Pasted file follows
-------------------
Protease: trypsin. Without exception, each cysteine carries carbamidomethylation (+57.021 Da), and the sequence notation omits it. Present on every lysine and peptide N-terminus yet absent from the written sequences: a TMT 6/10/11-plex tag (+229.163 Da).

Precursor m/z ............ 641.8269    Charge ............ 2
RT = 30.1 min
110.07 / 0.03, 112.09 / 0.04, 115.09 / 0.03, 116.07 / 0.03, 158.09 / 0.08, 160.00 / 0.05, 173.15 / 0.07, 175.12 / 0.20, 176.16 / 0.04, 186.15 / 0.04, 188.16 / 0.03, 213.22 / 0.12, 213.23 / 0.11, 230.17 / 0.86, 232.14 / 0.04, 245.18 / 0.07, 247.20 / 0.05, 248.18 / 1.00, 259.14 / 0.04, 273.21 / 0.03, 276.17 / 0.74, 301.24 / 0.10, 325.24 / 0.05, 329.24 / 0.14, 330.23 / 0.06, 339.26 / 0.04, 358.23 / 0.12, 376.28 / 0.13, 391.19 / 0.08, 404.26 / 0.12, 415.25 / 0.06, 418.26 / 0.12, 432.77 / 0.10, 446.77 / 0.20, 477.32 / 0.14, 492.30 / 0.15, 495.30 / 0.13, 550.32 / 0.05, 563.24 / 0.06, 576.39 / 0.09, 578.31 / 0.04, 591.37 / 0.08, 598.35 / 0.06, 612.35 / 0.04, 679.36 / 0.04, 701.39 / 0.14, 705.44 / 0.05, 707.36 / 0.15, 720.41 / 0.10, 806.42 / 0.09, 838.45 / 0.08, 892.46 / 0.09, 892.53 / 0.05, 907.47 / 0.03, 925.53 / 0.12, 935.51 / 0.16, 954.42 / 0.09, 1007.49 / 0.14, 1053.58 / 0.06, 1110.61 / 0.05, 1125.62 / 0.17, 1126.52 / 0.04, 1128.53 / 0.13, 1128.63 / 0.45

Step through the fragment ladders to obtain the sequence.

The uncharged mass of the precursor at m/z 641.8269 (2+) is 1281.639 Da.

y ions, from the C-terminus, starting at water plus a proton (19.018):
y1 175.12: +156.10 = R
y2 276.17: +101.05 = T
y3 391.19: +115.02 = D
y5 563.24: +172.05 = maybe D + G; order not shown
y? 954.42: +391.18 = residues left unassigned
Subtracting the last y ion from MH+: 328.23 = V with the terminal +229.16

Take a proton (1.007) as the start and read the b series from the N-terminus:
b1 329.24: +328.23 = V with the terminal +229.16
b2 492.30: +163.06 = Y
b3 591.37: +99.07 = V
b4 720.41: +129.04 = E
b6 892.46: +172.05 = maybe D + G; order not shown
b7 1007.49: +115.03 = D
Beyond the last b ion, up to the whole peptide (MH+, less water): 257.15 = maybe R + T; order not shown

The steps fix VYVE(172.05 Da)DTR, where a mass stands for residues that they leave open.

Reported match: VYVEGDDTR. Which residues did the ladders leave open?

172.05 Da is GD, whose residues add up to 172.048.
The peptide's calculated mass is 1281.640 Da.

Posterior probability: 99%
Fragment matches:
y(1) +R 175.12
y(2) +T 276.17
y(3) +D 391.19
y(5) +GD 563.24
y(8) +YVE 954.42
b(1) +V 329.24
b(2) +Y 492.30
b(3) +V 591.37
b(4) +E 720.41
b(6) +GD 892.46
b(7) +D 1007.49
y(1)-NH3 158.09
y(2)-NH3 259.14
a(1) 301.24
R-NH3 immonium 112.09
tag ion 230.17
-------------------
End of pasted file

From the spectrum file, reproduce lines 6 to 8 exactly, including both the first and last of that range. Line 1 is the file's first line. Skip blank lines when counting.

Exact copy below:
The uncharged mass of the precursor at m/z 641.8269 (2+) is 1281.639 Da.

y ions, from the C-terminus, starting at water plus a proton (19.018):
y1 175.12: +156.10 = R